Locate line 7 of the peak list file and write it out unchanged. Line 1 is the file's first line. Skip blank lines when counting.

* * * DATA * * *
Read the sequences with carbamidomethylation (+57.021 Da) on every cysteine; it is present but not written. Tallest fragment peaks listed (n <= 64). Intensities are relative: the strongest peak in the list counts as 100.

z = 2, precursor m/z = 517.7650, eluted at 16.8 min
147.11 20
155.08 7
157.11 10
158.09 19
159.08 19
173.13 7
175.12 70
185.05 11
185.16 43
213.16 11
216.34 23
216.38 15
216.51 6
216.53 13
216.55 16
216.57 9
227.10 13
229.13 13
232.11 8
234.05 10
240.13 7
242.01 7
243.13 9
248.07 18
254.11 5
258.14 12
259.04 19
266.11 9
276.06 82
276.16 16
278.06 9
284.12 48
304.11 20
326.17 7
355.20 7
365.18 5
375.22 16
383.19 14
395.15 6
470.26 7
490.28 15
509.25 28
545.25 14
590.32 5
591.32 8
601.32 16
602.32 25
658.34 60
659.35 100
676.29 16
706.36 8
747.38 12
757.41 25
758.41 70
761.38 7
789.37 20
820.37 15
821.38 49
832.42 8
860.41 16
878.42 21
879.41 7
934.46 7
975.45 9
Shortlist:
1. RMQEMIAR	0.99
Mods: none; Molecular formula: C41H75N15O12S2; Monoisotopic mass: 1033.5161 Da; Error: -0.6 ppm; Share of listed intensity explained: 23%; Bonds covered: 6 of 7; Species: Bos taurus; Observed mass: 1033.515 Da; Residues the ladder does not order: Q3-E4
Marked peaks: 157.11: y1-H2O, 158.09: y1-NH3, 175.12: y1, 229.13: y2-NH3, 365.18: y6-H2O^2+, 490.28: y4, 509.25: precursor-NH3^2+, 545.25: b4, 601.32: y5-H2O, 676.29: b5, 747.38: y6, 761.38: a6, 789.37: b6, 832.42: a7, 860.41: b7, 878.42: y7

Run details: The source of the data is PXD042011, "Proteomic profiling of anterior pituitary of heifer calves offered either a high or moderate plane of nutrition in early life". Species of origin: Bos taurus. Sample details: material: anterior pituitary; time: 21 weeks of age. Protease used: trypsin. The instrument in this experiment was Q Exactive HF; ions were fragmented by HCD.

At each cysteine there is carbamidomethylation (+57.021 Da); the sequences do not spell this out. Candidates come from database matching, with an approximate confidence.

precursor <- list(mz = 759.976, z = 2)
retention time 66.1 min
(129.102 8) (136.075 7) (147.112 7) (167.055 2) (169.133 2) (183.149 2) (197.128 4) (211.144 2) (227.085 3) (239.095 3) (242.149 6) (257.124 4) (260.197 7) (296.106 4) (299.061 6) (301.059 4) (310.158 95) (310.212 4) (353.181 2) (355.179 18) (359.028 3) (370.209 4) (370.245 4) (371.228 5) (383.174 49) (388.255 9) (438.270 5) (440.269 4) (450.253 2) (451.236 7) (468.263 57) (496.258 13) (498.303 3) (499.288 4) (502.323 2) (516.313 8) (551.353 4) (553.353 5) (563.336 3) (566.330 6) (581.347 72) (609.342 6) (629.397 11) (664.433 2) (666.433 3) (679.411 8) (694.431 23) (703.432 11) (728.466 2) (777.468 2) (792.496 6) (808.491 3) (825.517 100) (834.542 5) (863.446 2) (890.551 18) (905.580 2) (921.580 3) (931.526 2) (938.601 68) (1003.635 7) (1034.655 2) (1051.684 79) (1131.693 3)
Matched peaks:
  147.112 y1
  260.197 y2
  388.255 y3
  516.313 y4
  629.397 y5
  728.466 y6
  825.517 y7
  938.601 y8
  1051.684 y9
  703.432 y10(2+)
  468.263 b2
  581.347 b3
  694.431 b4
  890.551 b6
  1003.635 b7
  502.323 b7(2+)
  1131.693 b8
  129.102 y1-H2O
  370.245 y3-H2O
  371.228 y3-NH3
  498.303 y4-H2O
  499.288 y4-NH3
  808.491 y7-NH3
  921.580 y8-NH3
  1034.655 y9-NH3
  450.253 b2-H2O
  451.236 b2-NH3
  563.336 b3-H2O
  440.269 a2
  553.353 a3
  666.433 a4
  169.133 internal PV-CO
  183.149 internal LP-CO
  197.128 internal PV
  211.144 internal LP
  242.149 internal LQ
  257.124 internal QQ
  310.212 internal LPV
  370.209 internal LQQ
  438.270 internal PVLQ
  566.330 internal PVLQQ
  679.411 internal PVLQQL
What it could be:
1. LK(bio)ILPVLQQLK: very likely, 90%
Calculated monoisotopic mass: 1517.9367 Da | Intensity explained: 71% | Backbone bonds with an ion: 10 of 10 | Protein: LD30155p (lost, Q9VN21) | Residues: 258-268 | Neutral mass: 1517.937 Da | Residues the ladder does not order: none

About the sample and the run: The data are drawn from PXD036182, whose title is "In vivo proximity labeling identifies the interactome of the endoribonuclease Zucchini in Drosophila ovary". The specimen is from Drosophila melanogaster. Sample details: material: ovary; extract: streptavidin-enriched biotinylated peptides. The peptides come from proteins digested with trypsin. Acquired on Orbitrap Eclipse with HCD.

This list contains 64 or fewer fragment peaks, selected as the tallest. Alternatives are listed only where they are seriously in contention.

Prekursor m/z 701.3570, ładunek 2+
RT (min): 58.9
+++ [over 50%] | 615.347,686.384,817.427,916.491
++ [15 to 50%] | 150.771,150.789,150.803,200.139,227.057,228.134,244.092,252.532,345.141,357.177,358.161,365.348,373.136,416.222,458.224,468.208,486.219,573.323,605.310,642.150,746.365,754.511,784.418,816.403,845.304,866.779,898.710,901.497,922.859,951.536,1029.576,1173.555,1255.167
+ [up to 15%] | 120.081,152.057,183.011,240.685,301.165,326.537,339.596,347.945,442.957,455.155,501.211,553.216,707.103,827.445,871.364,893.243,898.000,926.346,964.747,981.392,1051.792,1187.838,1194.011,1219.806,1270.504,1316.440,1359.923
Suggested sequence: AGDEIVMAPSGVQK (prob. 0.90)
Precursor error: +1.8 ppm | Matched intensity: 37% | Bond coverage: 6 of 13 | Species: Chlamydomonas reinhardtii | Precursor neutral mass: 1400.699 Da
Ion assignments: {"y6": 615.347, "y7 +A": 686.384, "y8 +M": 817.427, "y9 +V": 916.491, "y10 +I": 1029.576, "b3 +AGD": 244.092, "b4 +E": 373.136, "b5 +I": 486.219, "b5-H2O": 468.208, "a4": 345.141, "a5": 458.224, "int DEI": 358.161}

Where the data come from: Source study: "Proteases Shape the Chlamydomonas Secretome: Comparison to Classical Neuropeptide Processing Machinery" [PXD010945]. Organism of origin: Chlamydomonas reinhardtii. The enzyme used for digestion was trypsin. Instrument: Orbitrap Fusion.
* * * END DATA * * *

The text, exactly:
159.08 19